The re-affiliation of these evangelical ministries is also significant because it reaffirms the importance of making room around the table for all voices: If our academic institutions are in the business of teaching students how to think for themselves, then in the spirit of good scholarship, they should promote the free exchange of ideas and expose students to a wide range of viewpoints. As a private university, Georgetown may have the legal right to decide which students groups it will recognize, but along with other private universities, it needs to consider when exercising that right the university may undermine its own mission and values. Georgetown places a high value on interfaith dialogue, diversity, and pluralism – as seen by its support for Catholic, Jewish, and Muslim student groups. Under this framework, it is consistent and necessary to recognize the diversity of expression in the Protestant faith as well.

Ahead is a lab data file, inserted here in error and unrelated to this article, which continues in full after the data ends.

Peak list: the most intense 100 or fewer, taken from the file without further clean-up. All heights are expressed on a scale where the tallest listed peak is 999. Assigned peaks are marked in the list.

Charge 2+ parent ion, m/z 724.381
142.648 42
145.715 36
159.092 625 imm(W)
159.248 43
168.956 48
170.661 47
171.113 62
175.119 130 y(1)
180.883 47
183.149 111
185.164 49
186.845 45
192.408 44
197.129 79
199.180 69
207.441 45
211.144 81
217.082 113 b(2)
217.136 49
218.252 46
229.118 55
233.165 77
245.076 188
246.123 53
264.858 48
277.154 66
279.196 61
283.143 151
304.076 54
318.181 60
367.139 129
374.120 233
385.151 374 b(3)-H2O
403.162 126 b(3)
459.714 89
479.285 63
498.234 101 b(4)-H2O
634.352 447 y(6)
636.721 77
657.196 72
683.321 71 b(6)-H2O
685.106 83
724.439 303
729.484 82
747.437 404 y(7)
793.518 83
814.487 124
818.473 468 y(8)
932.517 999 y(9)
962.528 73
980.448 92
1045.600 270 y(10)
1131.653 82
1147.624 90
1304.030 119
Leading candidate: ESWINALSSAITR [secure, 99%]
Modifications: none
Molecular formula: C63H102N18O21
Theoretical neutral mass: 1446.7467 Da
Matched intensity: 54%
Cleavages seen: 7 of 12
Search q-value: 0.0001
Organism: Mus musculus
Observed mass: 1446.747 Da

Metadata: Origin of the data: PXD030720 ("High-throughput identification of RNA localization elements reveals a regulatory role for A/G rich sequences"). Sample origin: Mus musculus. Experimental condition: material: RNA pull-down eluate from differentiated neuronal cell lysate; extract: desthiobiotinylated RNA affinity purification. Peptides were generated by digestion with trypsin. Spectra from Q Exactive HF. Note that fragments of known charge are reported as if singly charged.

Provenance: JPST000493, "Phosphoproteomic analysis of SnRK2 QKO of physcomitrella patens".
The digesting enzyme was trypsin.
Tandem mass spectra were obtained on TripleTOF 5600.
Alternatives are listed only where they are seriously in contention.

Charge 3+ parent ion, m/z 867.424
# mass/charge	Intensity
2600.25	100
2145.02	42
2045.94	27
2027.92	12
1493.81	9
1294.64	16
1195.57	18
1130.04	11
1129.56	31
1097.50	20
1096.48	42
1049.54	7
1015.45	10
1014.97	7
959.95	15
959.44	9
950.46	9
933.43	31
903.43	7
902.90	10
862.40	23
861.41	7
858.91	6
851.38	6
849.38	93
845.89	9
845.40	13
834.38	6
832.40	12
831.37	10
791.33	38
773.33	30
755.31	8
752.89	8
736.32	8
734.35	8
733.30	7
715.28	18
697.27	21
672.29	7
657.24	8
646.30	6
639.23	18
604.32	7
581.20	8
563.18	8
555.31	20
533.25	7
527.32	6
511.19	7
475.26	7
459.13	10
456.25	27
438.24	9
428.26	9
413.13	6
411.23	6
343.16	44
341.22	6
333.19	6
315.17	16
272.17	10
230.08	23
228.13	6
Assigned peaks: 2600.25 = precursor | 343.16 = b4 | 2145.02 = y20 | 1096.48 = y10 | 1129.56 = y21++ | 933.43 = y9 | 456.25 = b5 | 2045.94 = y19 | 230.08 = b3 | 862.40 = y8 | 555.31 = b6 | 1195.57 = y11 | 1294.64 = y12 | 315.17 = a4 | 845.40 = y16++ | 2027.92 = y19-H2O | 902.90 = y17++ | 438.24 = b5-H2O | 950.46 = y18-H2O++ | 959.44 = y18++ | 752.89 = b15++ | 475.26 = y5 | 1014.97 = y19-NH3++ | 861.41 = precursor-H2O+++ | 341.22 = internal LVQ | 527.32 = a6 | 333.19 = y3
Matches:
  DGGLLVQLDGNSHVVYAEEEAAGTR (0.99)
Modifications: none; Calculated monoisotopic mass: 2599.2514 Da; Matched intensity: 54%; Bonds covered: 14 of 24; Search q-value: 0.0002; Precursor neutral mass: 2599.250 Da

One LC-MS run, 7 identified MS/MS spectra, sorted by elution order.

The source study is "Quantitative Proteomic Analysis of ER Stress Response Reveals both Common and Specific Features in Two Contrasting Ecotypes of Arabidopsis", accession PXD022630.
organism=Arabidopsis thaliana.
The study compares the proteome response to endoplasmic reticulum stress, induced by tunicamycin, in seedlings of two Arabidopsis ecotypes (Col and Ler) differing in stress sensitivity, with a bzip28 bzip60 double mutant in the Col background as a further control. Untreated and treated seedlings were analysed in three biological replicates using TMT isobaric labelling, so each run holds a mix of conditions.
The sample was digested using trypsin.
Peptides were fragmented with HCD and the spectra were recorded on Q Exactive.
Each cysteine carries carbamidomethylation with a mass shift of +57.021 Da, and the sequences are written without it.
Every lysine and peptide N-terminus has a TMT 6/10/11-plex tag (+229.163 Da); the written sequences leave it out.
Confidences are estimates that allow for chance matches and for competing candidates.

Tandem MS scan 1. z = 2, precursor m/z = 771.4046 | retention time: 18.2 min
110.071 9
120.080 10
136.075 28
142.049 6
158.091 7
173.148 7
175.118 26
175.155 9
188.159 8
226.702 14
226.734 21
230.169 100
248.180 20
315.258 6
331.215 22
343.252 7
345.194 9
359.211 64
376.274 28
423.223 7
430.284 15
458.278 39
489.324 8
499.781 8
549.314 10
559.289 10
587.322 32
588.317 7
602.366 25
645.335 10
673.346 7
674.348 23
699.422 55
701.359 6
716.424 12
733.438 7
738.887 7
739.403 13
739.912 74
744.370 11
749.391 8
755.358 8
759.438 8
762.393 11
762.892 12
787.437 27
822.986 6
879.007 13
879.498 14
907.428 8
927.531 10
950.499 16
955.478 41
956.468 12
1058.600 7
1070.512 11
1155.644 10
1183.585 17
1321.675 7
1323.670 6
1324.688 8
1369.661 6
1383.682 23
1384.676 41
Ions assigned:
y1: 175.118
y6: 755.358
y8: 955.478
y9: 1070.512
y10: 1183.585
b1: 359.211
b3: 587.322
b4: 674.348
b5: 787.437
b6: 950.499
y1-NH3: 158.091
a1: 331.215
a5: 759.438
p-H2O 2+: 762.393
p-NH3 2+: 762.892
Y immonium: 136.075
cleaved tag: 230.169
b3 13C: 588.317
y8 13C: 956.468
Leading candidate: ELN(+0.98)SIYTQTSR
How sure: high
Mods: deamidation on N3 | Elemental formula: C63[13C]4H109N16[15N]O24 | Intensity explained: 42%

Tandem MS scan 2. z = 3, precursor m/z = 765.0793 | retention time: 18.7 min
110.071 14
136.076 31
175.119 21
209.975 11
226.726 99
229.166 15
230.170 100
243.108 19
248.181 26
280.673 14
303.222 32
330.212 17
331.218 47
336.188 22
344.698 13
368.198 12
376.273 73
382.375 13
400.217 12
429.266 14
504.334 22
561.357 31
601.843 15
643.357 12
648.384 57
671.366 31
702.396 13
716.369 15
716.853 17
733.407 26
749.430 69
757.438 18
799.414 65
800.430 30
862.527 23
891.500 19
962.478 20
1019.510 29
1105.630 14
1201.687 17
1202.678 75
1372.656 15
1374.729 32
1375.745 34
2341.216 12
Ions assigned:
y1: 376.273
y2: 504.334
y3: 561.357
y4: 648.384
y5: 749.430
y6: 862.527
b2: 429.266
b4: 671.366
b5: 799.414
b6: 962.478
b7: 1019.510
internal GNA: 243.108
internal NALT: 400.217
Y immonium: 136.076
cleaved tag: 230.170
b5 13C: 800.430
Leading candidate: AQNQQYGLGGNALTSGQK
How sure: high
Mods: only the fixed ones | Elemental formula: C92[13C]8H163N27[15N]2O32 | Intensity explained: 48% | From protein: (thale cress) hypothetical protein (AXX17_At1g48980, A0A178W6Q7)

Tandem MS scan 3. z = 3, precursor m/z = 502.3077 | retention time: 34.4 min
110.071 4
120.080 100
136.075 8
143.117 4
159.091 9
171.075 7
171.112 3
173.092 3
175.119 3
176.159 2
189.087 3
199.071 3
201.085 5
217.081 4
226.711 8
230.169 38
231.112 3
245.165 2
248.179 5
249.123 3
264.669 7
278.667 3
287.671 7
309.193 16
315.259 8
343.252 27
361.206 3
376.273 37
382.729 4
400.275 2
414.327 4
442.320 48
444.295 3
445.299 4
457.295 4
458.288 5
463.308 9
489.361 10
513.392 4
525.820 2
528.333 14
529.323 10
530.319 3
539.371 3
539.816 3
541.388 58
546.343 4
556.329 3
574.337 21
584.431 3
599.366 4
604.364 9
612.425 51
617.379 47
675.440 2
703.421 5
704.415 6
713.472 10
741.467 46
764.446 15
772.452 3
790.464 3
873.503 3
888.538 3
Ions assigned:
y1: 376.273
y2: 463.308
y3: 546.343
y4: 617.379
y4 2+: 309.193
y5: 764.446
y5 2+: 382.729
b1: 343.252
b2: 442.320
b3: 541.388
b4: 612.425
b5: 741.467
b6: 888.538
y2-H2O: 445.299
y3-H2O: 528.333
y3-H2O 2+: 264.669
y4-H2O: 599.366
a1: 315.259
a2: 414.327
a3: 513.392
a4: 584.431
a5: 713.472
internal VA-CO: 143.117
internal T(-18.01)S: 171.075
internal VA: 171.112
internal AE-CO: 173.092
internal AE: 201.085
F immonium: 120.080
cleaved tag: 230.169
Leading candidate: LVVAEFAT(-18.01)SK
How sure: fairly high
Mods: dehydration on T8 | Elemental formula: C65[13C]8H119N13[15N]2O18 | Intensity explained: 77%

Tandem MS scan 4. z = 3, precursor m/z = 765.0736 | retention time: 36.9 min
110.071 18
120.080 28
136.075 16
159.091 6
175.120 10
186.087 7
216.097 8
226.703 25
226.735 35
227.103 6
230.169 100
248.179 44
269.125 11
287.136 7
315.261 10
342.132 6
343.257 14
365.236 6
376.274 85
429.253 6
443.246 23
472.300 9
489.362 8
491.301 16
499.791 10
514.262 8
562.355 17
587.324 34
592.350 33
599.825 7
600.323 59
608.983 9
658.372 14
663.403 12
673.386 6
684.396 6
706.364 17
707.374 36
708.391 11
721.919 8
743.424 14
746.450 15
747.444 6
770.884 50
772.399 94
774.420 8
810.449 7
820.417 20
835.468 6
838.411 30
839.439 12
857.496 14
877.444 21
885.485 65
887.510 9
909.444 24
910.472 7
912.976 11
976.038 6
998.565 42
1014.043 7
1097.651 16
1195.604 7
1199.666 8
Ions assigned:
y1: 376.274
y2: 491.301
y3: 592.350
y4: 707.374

Reflecting on the situation at Georgetown, InterVarsity staff member Jennifer DeJong commented, “We have seen God answer prayer on many levels; while the advisory committee has been meeting to make the recommendations that would go through official channels, there have been many helpful conversations and steps taken toward reconciliation by students, staff, and chaplains. As staff, we have been encouraged by the many students who have approached these difficult conversations with integrity and grace. Please continue to pray as several of us participate on an ‘organizing committee’ this summer to work on the logistical aspects of the new plan for university affiliation.”

Nancy Chan has served as a volunteer staff member with InterVarsity Christian Fellowship at Georgetown University since the winter of 2002. She is also a 2006 graduate of the Georgetown Public Policy Institute (GPPI), and was the cofounder of the GPPI Forum on Faith and Policy, a student group promoting dialogue on issues where faith and policy intersect. Find related articles here. Or, for more information, contact Gordon Govier.